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Civil War History: Archive

March 2021, Volume 67, No. 1

Nov 10th, 2020



Charleston, City of Mourners:  Anticipations of Civil War in the Cradle of Secession
by Michael E. Woods

Remembered as an underdefended outpost that surrendered after a bloodless bombardment, Fort Sumter figures prominently in narratives of naive Americans charging into the Civil War’s unimagined carnage. To the people living under its guns in the winter of 1860–61, however, the fortress inspired intense short- and long-term apprehension. Analysis of the public and private writings of white Charlestonians reveals widespread dread that a costly infantry assault on Sumter would trigger an exhausting, sanguinary war. Yet these expectations failed to nurture a powerful peace movement, because they carried divergent political meanings among residents divided by allegiance, nativity, and temperament. White Charlestonians did not rush blindly over the precipice, but anticipations of a calamitous battle yielded contradictory responses and, ironically, made war more likely.

Local Knowledge: Black Texans, the Freedmen’s Bureau, and Military Occupation in Reconstruction Texas
By Edward Valentin Jr.

This article focuses on the interdependent relationships between federal officials and freedpeople in Texas during Reconstruction. Relying primarily on records from the Freedmen’s Bureau, historical newspapers, and archival records from the Texas State Library and Archives, he argues that black Texans assumed informal roles as intelligence agents for the federal government and provided information that helped bureau agents and other officials understand and navigate unfamiliar spaces during the US Army’s occupation of Texas. Information networks between federal officials and freedpeople helped extend the reach of the federal government and contributed to some of the occupation’s intermittent successes in securing the rights of freedpeople.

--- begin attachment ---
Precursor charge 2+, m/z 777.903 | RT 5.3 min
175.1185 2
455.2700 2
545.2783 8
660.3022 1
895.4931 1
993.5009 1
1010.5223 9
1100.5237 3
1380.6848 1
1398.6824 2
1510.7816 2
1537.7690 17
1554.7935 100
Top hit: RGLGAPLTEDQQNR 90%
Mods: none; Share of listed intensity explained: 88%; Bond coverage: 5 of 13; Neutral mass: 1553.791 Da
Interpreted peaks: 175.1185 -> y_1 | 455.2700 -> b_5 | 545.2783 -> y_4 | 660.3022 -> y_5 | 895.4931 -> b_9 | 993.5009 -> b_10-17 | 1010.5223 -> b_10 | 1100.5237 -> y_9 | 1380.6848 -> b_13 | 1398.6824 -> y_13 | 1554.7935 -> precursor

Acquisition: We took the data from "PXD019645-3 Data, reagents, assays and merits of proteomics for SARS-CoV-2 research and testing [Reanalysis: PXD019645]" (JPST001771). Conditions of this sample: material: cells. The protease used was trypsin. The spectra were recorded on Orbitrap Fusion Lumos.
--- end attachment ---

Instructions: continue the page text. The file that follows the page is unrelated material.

Edward Valentin Jr. received his BS in history from the US Military Academy and his PhD at Rice University. He is currently a museum curator at the National Museum of the United States Navy in Washington, DC.

Michael E. Woods is associate professor of history and director/editor of the Papers of Andrew Jackson at the University of Tennessee, Knoxville. He is the author of Bleeding Kansas: Slavery, Sectionalism, and Civil War on the Missouri-Kansas Border (2016) and Emotional and Sectional Conflict in the Antebellum United States (2014), which won the Southern Historical Association’s James A. Rawley Award in 2015.


Book Reviews

Handley-Cousins, Sarah.  Bodies in Blue:  Disability in the Civil War North.  Reviewed by Brian Matthew Jordan.

Lundberg, James M. Horace Greeley:  Print, Politics, and the Failure of American Nationhood. Reviewed by Gregory A. Borchard.

Taylor, Paul.  The Most Complete Political Machine Ever Known: The North’s Union Leagues in the American Civil War.  Reviewed by Adam W. Dean.

Sainlaude, Steve.  France and the American Civil War:  A Diplomatic History. Reviewed by Erika Pani.

Fry, Joseph. Lincoln, Seward, and U.S. Foreign Relations in the Civil War Era. Reviewed by Steve Sainlaude.

Link, William A., ed. United States Reconstruction across the Americas.   Reviewed by Joseph A. Fry.

McCurry, Stephanie. Women’s War:  Fighting and Surviving the American Civil War.  Reviewed by Randall M. Miller.

Clinton, Catherine. Stepdaughters of History:  Southern Women and the American Civil War. Reviewed by Lisa Tendrich Frank.